FRIEZE WEEK: Toby Ziegler

For 'The Cripples', Ziegler put a highly pixelated image of a Piero Della Francesca fresco in a car-park

‘Installation View – Toby Ziegler, The Cripples, Q
‘Installation View – Toby Ziegler, The Cripples, Q-Park, London, 2012’ Courtesy of the artist and Simon Lee Gallery.

Taking the Frieze train off the tracks, artist Toby Ziegler is exhibiting his work in a car-park. Over the utilitarian multi-storey concrete space, his accumulation of the digital meets material takes the form of a highly pixelated image of a Piero Della Francesca fresco applied to eight panoramic light boxes programmed to dim sporadically. The aluminium sculptures lit by the fluctuating images, modelled on 3D software then 'made in the studio using fairly primitive technology' feature in this 10-day-only immersive environment that offers an imaginative accompaniment to the stud walls and bright lights of Frieze...

Dazed Digital: What influenced the exhibition?
Toby Ziegler:
The sculptures were triggered by the Bruegel painting, and on first seeing it I was reminded of a particularly hideous family portrait from my parents' photo album. But as they evolved several other associations surfaced : fragments of classical sculpture, the Laocoon group at the Vatican, Courbet's Origine du Monde, Rodin's Balzac, Francis Bacon's Figures at the Base of A Crucifixion, Sol Lewitt's open cubes. The work also started to refer to war porn from Iran and Afghanistan that I stumbled across on the internet through reading about online censorship and nowthatswhaticalledfuckedup.com.

DD: What is 'The Cripples'?
Toby Ziegler:
The Cripples is a painting by Bruegel the elder which depicts five amputees with crutches and wooden legs. It was a point of departure for the show.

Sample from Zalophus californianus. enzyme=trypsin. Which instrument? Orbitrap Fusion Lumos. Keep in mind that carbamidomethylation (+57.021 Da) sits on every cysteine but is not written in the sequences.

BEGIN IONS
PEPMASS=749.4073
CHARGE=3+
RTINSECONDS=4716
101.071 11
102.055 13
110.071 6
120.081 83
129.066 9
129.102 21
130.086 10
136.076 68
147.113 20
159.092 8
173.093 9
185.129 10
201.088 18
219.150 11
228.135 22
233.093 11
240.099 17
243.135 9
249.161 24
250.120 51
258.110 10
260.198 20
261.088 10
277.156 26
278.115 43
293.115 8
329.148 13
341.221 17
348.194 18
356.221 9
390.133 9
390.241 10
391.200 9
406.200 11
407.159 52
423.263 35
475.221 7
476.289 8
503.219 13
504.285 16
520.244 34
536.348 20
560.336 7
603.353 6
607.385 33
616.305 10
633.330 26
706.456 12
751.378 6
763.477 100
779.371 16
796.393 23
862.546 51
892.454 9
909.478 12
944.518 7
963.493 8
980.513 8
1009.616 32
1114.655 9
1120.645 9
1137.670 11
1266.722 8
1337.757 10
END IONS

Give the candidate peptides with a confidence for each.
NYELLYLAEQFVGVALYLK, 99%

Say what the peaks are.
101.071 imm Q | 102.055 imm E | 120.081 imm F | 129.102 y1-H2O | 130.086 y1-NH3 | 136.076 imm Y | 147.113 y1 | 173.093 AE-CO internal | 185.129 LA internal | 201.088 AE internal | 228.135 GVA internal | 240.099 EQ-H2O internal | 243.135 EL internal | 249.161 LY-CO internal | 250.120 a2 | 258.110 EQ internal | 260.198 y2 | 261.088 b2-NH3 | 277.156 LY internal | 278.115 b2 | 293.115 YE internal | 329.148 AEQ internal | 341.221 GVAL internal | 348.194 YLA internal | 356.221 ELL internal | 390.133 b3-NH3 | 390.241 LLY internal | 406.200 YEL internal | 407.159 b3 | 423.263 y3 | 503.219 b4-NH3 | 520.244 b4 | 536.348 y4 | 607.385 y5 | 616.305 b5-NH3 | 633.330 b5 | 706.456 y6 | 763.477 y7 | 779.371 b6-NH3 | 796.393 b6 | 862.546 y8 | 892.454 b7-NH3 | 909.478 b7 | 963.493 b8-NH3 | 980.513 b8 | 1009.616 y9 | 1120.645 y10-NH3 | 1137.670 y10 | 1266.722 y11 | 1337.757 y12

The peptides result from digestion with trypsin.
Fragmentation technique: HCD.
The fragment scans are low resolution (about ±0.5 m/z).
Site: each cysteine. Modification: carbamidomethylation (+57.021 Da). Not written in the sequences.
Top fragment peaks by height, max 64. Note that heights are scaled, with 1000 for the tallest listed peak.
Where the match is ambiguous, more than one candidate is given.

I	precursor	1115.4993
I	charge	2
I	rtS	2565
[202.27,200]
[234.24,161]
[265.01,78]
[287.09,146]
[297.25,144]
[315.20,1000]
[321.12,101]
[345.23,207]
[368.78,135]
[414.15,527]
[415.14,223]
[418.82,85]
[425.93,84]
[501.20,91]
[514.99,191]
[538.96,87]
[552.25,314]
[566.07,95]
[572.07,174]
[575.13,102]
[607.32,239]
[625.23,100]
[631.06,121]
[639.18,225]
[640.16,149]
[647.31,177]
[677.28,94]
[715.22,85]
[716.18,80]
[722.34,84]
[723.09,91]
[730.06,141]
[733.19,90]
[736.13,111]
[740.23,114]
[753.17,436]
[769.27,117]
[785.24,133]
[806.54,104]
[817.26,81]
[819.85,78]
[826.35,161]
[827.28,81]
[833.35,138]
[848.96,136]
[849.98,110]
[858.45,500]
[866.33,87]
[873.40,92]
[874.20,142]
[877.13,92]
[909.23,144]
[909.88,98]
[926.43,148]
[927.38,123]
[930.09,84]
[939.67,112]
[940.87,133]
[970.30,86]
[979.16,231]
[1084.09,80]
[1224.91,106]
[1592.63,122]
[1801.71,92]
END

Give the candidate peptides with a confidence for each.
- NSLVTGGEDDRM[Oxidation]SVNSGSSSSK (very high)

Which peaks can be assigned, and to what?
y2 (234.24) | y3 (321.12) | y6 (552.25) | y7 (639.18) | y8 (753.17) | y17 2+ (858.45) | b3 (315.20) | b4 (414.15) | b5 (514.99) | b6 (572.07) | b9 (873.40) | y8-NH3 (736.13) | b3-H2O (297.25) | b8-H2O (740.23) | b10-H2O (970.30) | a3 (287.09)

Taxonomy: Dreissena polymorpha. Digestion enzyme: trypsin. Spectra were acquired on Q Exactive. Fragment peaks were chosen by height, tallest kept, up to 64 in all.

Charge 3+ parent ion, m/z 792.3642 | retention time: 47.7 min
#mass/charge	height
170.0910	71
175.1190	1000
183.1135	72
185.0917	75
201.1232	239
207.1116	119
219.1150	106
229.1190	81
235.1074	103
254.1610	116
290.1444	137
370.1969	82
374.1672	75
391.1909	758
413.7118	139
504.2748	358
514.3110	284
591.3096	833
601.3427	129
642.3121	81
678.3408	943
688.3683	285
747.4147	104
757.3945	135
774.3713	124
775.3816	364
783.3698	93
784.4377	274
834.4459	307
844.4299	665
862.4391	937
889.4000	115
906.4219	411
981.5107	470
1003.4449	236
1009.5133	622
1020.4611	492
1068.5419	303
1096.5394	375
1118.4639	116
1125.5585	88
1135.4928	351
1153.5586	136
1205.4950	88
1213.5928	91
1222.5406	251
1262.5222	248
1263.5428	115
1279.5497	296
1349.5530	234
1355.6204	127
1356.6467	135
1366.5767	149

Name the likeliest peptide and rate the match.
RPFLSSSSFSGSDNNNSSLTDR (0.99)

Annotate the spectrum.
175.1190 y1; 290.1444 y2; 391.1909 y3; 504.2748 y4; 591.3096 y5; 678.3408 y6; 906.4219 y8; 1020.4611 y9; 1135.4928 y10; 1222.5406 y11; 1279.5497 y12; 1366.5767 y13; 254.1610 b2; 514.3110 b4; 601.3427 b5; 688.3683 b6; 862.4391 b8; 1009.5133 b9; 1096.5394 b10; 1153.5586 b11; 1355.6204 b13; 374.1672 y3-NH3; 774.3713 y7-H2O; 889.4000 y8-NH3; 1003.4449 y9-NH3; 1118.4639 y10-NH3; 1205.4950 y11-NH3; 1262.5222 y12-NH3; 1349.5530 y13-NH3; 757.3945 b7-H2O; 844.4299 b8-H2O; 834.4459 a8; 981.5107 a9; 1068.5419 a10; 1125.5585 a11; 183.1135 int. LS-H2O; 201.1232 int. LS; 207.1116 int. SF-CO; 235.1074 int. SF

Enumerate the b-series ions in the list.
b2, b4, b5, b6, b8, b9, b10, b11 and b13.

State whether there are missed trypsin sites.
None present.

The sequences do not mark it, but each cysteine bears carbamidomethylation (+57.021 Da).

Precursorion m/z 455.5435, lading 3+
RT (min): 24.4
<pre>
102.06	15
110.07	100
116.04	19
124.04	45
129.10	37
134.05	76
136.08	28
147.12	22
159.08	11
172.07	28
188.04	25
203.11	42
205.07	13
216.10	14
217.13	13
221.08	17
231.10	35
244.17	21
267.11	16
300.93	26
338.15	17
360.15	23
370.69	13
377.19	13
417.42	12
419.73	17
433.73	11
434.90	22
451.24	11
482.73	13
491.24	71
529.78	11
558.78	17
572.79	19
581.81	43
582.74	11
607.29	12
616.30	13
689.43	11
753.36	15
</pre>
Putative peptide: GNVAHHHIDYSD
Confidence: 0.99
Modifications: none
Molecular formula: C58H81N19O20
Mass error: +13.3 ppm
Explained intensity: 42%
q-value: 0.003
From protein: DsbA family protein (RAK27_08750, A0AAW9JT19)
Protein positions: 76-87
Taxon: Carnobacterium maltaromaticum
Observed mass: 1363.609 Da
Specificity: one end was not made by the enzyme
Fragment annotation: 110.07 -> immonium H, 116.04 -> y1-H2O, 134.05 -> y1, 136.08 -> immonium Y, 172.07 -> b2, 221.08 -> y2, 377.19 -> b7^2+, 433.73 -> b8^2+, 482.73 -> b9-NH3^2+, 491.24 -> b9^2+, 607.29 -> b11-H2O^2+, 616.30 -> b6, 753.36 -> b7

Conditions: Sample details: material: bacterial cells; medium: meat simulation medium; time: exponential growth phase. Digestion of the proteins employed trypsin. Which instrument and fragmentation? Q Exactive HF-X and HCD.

DD: How did it come about?
Toby Ziegler:
When I first started showing I was working collaboratively with a friend of mine called Christopher Landoni who now, tragically , is dead. We would seek out a particular building and persuade the owner to lend it to us in return for a piece of work. The installation would be conceived specifically for the space. This was a similar situation.

DD: Why a car-park not a gallery?
Toby Ziegler:
Since I started thinking about this project I knew I wanted it to happen in an underground space. I spent a lot of time looking at subterraneabritannica.com which is an encyclopedia of bunkers, tunnels and caverns, but decided that I wanted a space that was still in use and was more mundane . I embarked on a tour of London's underground car-parks and probably visited 50 car-parks last year. The acoustics in the space were very important , and I think it's appropriate that this is a space that echoes. At one point I was considering making a sound piece, a subliminal drone, as part of the installation , but having spent some time down there I realised that the space provides it's own soundtrack: your footsteps reverberate, the tube trains rumble, cars approach from the upper floors, sounds are distorted and lose resolution as they bounce to and fro across the space. The space is contemporary and utilitarian , but also somehow archaeological. I was conscious of the speed of the place. Underground car parks are places you are urged to get in and out of as quickly as possible, but I hope the installation has a sense of slow time.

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